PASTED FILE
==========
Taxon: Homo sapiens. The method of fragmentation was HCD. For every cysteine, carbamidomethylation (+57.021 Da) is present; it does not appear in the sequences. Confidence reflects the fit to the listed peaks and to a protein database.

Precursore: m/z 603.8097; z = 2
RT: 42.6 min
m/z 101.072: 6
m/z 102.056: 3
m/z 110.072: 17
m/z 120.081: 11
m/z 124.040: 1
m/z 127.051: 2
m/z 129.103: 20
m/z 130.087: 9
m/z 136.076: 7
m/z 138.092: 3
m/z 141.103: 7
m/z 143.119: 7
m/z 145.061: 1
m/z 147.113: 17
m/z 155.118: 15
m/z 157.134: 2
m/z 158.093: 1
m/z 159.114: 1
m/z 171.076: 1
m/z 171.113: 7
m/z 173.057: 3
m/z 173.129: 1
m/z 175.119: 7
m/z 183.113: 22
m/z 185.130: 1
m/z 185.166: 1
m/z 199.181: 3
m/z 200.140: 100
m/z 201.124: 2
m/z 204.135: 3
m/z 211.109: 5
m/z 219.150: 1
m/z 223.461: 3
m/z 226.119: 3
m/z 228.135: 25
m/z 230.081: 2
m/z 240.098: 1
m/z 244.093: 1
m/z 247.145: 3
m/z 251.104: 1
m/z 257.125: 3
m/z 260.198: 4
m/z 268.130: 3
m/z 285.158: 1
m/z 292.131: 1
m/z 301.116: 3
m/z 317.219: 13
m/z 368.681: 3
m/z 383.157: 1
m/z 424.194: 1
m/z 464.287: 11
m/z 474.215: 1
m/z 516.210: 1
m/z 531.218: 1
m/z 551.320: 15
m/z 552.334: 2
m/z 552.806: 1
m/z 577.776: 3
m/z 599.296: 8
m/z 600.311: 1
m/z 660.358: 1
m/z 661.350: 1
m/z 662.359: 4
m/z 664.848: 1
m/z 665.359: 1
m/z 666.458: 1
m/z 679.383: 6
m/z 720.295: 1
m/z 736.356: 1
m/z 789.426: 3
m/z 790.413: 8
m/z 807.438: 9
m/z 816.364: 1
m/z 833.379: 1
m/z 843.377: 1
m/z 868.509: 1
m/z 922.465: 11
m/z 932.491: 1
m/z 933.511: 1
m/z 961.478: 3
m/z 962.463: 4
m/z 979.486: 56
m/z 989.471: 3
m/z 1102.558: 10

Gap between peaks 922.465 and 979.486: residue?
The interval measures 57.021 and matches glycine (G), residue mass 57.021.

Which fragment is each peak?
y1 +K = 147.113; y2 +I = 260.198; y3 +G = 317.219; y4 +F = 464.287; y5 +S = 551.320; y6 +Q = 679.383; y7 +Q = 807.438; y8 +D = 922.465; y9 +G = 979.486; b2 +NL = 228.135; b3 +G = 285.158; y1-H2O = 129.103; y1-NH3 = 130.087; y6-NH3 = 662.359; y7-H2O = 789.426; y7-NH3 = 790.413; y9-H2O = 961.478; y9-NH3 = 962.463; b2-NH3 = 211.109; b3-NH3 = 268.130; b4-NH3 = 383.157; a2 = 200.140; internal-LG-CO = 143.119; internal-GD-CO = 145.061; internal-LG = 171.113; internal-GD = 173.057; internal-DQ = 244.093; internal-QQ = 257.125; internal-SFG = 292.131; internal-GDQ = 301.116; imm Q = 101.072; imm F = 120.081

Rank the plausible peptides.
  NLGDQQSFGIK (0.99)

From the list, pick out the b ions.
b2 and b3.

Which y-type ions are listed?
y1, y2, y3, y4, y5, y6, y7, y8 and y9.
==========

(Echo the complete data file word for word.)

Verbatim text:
Taxon: Homo sapiens. The method of fragmentation was HCD. For every cysteine, carbamidomethylation (+57.021 Da) is present; it does not appear in the sequences. Confidence reflects the fit to the listed peaks and to a protein database.

Precursore: m/z 603.8097; z = 2
RT: 42.6 min
m/z 101.072: 6
m/z 102.056: 3
m/z 110.072: 17
m/z 120.081: 11
m/z 124.040: 1
m/z 127.051: 2
m/z 129.103: 20
m/z 130.087: 9
m/z 136.076: 7
m/z 138.092: 3
m/z 141.103: 7
m/z 143.119: 7
m/z 145.061: 1
m/z 147.113: 17
m/z 155.118: 15
m/z 157.134: 2
m/z 158.093: 1
m/z 159.114: 1
m/z 171.076: 1
m/z 171.113: 7
m/z 173.057: 3
m/z 173.129: 1
m/z 175.119: 7
m/z 183.113: 22
m/z 185.130: 1
m/z 185.166: 1
m/z 199.181: 3
m/z 200.140: 100
m/z 201.124: 2
m/z 204.135: 3
m/z 211.109: 5
m/z 219.150: 1
m/z 223.461: 3
m/z 226.119: 3
m/z 228.135: 25
m/z 230.081: 2
m/z 240.098: 1
m/z 244.093: 1
m/z 247.145: 3
m/z 251.104: 1
m/z 257.125: 3
m/z 260.198: 4
m/z 268.130: 3
m/z 285.158: 1
m/z 292.131: 1
m/z 301.116: 3
m/z 317.219: 13
m/z 368.681: 3
m/z 383.157: 1
m/z 424.194: 1
m/z 464.287: 11
m/z 474.215: 1
m/z 516.210: 1
m/z 531.218: 1
m/z 551.320: 15
m/z 552.334: 2
m/z 552.806: 1
m/z 577.776: 3
m/z 599.296: 8
m/z 600.311: 1
m/z 660.358: 1
m/z 661.350: 1
m/z 662.359: 4
m/z 664.848: 1
m/z 665.359: 1
m/z 666.458: 1
m/z 679.383: 6
m/z 720.295: 1
m/z 736.356: 1
m/z 789.426: 3
m/z 790.413: 8
m/z 807.438: 9
m/z 816.364: 1
m/z 833.379: 1
m/z 843.377: 1
m/z 868.509: 1
m/z 922.465: 11
m/z 932.491: 1
m/z 933.511: 1
m/z 961.478: 3
m/z 962.463: 4
m/z 979.486: 56
m/z 989.471: 3
m/z 1102.558: 10

Gap between peaks 922.465 and 979.486: residue?
The interval measures 57.021 and matches glycine (G), residue mass 57.021.

Which fragment is each peak?
y1 +K = 147.113; y2 +I = 260.198; y3 +G = 317.219; y4 +F = 464.287; y5 +S = 551.320; y6 +Q = 679.383; y7 +Q = 807.438; y8 +D = 922.465; y9 +G = 979.486; b2 +NL = 228.135; b3 +G = 285.158; y1-H2O = 129.103; y1-NH3 = 130.087; y6-NH3 = 662.359; y7-H2O = 789.426; y7-NH3 = 790.413; y9-H2O = 961.478; y9-NH3 = 962.463; b2-NH3 = 211.109; b3-NH3 = 268.130; b4-NH3 = 383.157; a2 = 200.140; internal-LG-CO = 143.119; internal-GD-CO = 145.061; internal-LG = 171.113; internal-GD = 173.057; internal-DQ = 244.093; internal-QQ = 257.125; internal-SFG = 292.131; internal-GDQ = 301.116; imm Q = 101.072; imm F = 120.081

Rank the plausible peptides.
  NLGDQQSFGIK (0.99)

From the list, pick out the b ions.
b2 and b3.

Which y-type ions are listed?
y1, y2, y3, y4, y5, y6, y7, y8 and y9.